UCCE Sonoma County
University of California
UCCE Sonoma County

Produce Safety after Urban Wildfire

 

urban produce safety

 

Urban Wildfire and Potential Contamination

The fires that spread through Northern California in October 2017 burned over 160,000 acres of wildland, suburban, urban and industrial areas, creating dangerous air quality conditions for the region that lasted long beyond the fires themselves. The wildfire smoke likely included high concentrations of toxic air contaminants.[1] Following the fires, the Food and Drug Administration wrote a letter to the California Department of Food and Agriculture and the California Department of Public Health, stating that “toxic elements, firefighting chemicals, and combustion products such as polycyclic aromatic hydrocarbons (PAHs) and dioxins are of greatest concern.” There are well-known human health impacts from the inhalation of these contaminants. Additionally, plants have the potential to absorb air pollutants directly through their leaves,[2],[3],[4] but little research has been done on the risk to human health from ingesting contaminants from smoke and ash on produce grown near a burn site.

Impact on Local Farms and Gardens

Local farms and gardens played a significant role in food relief efforts immediately following the fires, contributing produce to shelters and kitchens. Many farmers, gardeners, and community members have been concerned about how the fire-related air pollution might impact locally-grown produce. Farmers have been unsure of the potential health impacts of the fire on themselves, their workers, and their consumers. School gardens, community gardens, and home gardeners have been concerned about the potential health impact on children and other vulnerable groups.

Citizen Science Initiative

In the weeks following the Sonoma County fires, concerned community members came together to launch the Produce Safety after Urban Wildfire Citizen Science Initiative. Sonoma County residents and members of the UC Master Gardener Program of Sonoma County collaborated to take samples from over 25 sites across the region using a sampling protocol created under advisement by Environmental Health and Food Safety Specialists. Samples included washed and unwashed produce, each in triplicate, to determine if contaminants are present and whether contaminants can be easily washed off produce. Volunteers focused on leafy greens with large surface area directly exposed to air pollution: kale, collards, chard, and lettuce. In total, over 200 samples were taken and frozen for subsequent laboratory analysis.

Soil contamination is also a concern for the community. Community-led soil sampling will be initiated in June 2018 to test for persistent chemicals at 7 months following the fires.

 

UPDATES AND REPORTS

June 2018 Preliminary Report

We will post updates and reports in this section as they become available. 

 

RESOURCES FOR COMMUNITY MEMBERS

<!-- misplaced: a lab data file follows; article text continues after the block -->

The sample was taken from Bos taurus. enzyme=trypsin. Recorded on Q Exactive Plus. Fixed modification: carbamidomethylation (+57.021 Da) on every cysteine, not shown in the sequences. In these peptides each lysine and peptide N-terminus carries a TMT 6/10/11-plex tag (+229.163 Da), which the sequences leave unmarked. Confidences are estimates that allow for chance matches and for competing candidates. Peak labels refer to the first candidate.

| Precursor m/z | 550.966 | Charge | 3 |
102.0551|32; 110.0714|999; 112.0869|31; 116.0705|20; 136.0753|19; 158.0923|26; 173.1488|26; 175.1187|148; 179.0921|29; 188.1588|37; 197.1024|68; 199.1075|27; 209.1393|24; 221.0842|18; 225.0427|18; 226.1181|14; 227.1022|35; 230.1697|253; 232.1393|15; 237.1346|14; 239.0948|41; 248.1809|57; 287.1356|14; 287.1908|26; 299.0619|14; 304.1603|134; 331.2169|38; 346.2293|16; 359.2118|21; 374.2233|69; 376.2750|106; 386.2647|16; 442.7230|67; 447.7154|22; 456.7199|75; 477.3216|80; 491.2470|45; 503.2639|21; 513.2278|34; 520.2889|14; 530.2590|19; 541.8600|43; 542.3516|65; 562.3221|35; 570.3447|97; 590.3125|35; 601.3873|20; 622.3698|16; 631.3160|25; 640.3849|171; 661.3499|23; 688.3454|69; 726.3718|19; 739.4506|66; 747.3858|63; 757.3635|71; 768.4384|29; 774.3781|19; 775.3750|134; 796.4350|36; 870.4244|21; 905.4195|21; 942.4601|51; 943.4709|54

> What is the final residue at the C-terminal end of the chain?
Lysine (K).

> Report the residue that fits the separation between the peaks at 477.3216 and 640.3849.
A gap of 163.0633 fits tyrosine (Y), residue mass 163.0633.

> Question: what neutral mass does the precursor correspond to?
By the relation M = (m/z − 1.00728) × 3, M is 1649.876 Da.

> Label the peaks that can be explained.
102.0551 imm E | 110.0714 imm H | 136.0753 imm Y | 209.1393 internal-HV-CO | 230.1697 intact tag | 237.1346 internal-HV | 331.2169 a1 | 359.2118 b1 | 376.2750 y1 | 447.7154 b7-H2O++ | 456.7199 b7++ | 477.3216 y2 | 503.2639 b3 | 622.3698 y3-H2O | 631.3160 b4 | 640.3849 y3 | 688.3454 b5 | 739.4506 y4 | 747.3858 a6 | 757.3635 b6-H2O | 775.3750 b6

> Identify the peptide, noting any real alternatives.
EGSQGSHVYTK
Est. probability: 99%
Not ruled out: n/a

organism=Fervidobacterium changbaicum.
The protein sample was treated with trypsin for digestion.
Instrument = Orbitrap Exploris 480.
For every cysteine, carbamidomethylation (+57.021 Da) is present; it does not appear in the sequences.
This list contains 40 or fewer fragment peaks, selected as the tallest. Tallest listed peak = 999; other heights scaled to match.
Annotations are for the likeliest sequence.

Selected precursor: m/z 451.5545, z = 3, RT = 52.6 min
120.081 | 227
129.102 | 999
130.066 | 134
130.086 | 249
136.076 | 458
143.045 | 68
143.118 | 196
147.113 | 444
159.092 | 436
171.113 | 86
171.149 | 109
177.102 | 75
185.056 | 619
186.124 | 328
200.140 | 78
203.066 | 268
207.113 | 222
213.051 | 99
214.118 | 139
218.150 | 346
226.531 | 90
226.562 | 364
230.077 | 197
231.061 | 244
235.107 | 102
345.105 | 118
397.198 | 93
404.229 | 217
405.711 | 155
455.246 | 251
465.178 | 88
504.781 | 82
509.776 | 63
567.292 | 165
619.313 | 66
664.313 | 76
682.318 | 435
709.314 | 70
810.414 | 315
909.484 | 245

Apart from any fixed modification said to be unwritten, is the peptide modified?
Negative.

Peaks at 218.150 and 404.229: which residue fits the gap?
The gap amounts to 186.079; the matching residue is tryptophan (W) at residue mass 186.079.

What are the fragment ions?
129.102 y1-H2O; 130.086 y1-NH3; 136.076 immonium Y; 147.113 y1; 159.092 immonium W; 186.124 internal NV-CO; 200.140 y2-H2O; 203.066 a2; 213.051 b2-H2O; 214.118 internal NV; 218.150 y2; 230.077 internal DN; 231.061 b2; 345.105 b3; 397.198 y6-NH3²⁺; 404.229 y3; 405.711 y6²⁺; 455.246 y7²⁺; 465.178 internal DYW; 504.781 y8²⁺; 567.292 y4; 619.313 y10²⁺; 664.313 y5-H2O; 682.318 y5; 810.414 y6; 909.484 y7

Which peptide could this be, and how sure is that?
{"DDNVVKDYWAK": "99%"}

Thank you to all the volunteers who are contributing time and resources to this community research initiative at this sensitive time, and to all the farms and community gardens who have had produce from their sites tested. As a citizen science project, this study depends on you, and in return, we are committed to staying in touch with you about the results from this study and next steps we can take as a community.

There are a number of ways to get involved, share resources, and to stay connected:

 Resources:

 

FOR RESEARCH PARTNERS

Our Citizen Science project is still seeking research advisors and collaborators to study the impact of the North Bay fire on the food safety of local produce, from a cumulative health perspective. We are seeking collaborators with substantial experience in their fields who can weigh in as advisors, as well as graduate students and researchers who can lend substantial capacity- such as long-term collaboration for publications and thesis or dissertation work.

 

Above all: we are seeking researchers with a desire to research these questions in a holistic way that understands the value of local growers for a resilient economy, takes into account the health benefits of accessing fresh produce and the larger context of chemical contamination of the mainstream food system, and prioritizes collaboration with local community.

 If you have these or other skills and have capacity to lend, please contact us at menright@ucdavis.edu

 

[1] Lemieux, Paul M. "Emissions of Organic Air Toxics from Open Burning." Washington, DC, United States Environmental Protection Agency 62 (2002).

[2] Uzu, Gaëlle, et al. "Foliar lead uptake by lettuce exposed to atmospheric fallouts." Environmental Science & Technology44.3 (2010): 1036-1042.

[3] Kipopoulou, A. M., E. Manoli, and C. Samara. "Bioconcentration of polycyclic aromatic hydrocarbons in vegetables grown in an industrial area." Environmental pollution 106.3 (1999): 369-380.

[4] Schreck, Eva, et al. "Metal and metalloid foliar uptake by various plant species exposed to atmospheric industrial fallout: mechanisms involved for lead." Science of the Total Environment 427 (2012): 253-262.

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